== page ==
The single did just fine. Because after shortstop Brandon Crawford bunted him to second, in stepped Scutaro.
From second base, instead of muttering evil things about a mean job snatcher, Theriot simply was hoping Scutaro would work the count to two strikes.
"Because when he gets to two strikes, he's as tough as it gets," Theriot said.
Theriot has been in this position before. Well, several similar positions. He scored the winning run in the College World Series when he was at Louisiana State. He had a regular job in St. Louis last year for four months before Rafael Furcal showed up and knocked him out of the lineup. Like Scutaro this year.
"Sometimes, guys have to make sacrifices," Theriot said. "The way we view each other, it's not about me. If I'm selfish and I make a big deal about something ... this is such a long ride, it's not fair to the rest of the guys if I make it about me."
So Theriot -- whose Cardinals, you might recall, won last year's World Series (and on the exact same date, Oct. 28) -- worked the biggest secondary lead he could get off second base, watched Scutaro do his thing and took off.
And what do you think Flannery was thinking about as he waved Theriot home from second?
Not about the fitting Theriot-Scutaro tag team.
No, he was thinking about how Theriot got to second.
"I was more excited about Crawford's bunt," Flannery said. "All year, we've worked with him on his bunting. We said to him, 'You're going to be in a situation in the World Series, game on the line, fans screaming, and you're going to have to slow everything down. You're going to have to breathe.'"
Absolutely true story.
"We would go out probably once a homestand and practice bunting," Crawford, the rookie shortstop, said. "He would say, 'All right, it's the World Series and all the fans are yelling at you. Now you're going to have to slow things down and get the bunt down.' "
And you wonder how it is that these Giants have won two titles in three years?
They miss nothing.
"We play a different kind of baseball," Theriot said. "It's a throwback.
"You're not going to see a lot of home runs and six- or seven-run innings. You're going to see great pitching, great defense, great baserunning, disciplined at-bats. Our coaches are very, very good here. They do a great job."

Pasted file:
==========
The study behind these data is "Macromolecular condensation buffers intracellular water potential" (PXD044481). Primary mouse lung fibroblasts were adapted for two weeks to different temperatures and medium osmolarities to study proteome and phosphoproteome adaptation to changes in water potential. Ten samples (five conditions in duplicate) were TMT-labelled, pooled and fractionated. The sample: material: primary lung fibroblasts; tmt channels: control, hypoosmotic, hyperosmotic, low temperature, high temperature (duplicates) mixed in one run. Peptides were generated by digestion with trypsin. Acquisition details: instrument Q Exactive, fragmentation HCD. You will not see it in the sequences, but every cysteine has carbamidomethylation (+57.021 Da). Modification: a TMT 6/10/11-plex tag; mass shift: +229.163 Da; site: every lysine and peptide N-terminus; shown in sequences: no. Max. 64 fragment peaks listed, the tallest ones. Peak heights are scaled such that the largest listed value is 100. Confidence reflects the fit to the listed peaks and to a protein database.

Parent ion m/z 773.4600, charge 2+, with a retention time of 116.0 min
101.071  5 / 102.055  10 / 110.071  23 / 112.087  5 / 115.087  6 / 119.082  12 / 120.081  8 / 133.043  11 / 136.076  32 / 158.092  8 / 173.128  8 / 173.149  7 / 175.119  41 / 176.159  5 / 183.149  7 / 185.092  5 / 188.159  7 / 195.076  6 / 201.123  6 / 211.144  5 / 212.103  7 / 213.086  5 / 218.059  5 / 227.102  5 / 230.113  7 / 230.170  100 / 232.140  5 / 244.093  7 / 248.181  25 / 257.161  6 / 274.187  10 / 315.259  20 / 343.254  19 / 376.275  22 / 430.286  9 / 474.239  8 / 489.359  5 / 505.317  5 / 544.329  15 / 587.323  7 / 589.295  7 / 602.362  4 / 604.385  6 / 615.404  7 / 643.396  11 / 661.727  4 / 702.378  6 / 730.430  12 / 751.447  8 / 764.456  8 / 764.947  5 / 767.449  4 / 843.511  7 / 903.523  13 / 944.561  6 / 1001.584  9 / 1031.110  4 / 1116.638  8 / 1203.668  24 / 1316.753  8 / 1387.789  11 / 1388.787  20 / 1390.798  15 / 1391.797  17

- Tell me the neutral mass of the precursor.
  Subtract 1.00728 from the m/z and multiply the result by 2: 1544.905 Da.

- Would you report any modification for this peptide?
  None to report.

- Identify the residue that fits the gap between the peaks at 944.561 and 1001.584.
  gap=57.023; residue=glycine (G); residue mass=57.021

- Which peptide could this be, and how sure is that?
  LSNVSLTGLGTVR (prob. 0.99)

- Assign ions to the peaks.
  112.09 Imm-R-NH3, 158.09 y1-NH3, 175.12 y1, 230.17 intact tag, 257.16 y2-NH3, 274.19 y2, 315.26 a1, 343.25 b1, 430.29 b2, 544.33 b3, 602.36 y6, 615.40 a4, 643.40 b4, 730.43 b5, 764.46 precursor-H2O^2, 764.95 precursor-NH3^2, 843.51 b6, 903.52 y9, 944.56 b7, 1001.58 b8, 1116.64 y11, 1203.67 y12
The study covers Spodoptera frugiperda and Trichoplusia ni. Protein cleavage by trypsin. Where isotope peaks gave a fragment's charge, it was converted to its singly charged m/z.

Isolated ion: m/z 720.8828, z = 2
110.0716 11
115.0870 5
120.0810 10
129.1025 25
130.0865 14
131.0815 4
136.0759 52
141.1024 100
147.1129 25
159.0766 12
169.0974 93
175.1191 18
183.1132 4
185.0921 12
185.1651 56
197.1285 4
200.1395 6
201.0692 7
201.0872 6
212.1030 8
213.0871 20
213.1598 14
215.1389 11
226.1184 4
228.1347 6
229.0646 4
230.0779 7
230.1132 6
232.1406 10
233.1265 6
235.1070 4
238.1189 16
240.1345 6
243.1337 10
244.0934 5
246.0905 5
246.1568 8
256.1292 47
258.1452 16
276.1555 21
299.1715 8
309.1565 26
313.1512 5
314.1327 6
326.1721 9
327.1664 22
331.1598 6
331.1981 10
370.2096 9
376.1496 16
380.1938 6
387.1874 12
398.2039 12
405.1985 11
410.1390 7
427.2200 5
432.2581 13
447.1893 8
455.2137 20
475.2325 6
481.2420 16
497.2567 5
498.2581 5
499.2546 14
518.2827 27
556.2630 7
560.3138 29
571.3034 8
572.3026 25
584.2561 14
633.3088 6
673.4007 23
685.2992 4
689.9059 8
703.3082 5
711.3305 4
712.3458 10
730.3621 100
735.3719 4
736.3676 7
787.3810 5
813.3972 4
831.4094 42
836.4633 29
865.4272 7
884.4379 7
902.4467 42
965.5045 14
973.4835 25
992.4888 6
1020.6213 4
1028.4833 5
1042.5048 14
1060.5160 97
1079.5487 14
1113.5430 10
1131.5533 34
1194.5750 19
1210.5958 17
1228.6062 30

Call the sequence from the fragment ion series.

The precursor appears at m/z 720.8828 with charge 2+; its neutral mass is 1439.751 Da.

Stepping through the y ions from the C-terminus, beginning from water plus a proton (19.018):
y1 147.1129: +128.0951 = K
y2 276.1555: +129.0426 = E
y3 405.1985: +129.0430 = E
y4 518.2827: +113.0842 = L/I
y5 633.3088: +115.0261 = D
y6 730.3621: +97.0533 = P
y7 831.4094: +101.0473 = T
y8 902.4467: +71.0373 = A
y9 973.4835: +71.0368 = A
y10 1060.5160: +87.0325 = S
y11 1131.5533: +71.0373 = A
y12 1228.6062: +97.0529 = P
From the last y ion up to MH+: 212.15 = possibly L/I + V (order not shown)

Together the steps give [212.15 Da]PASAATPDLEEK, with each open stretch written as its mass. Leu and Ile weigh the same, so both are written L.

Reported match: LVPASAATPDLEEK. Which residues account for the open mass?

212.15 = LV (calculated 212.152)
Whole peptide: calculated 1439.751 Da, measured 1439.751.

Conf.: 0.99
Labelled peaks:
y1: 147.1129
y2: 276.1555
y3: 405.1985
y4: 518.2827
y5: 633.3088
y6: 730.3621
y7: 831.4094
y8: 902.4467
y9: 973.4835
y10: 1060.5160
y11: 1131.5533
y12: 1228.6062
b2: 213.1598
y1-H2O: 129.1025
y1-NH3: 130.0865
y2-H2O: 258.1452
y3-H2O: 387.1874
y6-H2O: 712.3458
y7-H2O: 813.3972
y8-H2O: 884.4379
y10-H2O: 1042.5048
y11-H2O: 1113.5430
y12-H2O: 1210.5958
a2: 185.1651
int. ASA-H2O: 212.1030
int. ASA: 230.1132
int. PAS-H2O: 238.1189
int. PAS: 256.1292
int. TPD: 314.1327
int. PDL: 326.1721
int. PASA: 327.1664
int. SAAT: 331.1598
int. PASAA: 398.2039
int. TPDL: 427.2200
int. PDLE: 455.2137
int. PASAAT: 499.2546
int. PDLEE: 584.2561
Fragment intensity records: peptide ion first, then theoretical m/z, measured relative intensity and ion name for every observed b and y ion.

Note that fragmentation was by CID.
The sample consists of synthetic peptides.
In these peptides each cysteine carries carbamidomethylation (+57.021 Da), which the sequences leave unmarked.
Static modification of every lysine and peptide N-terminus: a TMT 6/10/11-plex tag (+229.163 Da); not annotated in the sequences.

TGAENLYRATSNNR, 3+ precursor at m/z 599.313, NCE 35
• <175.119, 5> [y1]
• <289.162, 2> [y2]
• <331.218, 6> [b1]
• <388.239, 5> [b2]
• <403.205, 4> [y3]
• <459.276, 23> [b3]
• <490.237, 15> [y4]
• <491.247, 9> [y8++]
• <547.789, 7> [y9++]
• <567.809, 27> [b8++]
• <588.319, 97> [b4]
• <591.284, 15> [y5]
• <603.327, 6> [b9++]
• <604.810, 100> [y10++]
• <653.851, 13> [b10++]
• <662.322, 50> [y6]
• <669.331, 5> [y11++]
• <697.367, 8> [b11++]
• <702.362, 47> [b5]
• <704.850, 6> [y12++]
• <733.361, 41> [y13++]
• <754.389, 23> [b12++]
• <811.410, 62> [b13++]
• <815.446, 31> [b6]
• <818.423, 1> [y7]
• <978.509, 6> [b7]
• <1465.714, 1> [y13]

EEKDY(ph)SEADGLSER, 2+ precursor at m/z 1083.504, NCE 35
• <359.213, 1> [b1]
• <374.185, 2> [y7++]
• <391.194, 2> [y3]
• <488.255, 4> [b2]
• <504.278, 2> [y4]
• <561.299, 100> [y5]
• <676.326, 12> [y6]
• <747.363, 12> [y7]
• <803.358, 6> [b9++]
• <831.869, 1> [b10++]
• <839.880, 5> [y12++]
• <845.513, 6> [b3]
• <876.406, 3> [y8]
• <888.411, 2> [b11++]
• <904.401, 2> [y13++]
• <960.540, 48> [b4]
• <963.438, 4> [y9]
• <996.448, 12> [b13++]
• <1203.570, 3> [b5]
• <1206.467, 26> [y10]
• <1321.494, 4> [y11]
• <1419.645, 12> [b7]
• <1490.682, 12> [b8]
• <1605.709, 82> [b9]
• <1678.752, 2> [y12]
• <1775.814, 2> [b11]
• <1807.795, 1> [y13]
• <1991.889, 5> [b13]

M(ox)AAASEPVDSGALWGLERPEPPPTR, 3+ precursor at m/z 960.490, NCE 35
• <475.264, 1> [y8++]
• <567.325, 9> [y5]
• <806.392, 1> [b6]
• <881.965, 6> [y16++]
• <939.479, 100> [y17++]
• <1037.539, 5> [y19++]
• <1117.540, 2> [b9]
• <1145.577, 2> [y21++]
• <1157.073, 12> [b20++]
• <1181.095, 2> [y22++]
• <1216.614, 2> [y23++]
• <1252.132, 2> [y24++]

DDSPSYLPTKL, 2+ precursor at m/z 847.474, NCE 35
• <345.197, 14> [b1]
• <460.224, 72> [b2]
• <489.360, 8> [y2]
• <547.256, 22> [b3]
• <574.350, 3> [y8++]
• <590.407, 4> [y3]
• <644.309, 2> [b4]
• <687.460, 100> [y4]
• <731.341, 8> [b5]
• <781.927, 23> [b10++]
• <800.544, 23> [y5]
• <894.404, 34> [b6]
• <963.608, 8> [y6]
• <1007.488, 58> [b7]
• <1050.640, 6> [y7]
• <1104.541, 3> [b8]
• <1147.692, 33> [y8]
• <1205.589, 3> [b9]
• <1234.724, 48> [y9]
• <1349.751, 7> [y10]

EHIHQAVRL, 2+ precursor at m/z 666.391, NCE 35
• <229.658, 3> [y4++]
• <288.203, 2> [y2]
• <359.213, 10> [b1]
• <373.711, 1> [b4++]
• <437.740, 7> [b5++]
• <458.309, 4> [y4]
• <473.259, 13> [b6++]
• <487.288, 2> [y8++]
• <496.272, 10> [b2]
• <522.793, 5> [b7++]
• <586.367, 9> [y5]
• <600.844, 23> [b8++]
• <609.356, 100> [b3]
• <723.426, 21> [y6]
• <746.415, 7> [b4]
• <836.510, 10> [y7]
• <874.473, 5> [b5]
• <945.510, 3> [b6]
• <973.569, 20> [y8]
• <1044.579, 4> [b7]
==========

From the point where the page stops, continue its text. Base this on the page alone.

"That's our slingshots and rocks," Flannery quipped. "That's what we fight with."
They might be Giants, but they're no Goliaths.
This was no fluke. These Giants, through the third inning of Game 4 on Sunday night, did not trail for 56 consecutive postseason innings. They won three in a row in the division series in Cincinnati after falling into an 0-2 hole. They won three in a row against the Cardinals after falling behind 3 games to 1.
They came back strong. They finished the postseason with seven consecutive victories, based partly on the early October holes they kept falling into.
"It was talked about quite a bit," Theriot said. "We're going to take the same mentality that we've been taking: win today. Because if we don't, we have Justin Verlander tomorrow. And we don't want to give him the chance to do what we did. Because we knew it could be done."
It's what made them so dangerous. Having been there, they knew how to make sure the team across the field couldn't get there.
It was not a classic World Series, or anything within six ZIP codes of it. But we will remember Pablo Sandoval's three home runs in Game 1. We'll never forget the Giants' shutdown pitching, from Zito to Madison Bumgarner to Ryan Vogelsong and Matt Cain. We'll remember Tin Lincecum, Ace Reliever. And who can forget Gregor Blanco doubling off the third-base bag and rolling a bunt within a cat's whisker of going foul ... that stayed fair?
In San Francisco, they'll never forget. A city that had never called a World Series winner its own until 2010 now, suddenly, has an embarrassment of riches. What Willie Mays, Willie McCovey, Juan Marichal, Felipe Alou and Will Clark couldn't do -- and all of them are regulars, still, around AT&T Park -- Posey, Sandoval, Lincecum and Cain have figured out.
"We've had a lot of great players come through here, and some great teams," Sabean said. "It just speaks for what the organization does in general to keep our alumni around. Our living legends are constantly with us either in person, or pulling for us really hard, so it's really a tribute to them that we're able to do it in their name.
"It's an emotional time, believe me."
They did not enter this season as favorites. Heck, they did not enter October as favorites.
They are not big, and they are not intimidating
"In stature, no," Theriot said. "In will and desire, yeah.
"I would say we are Giants."
Crown them, twice.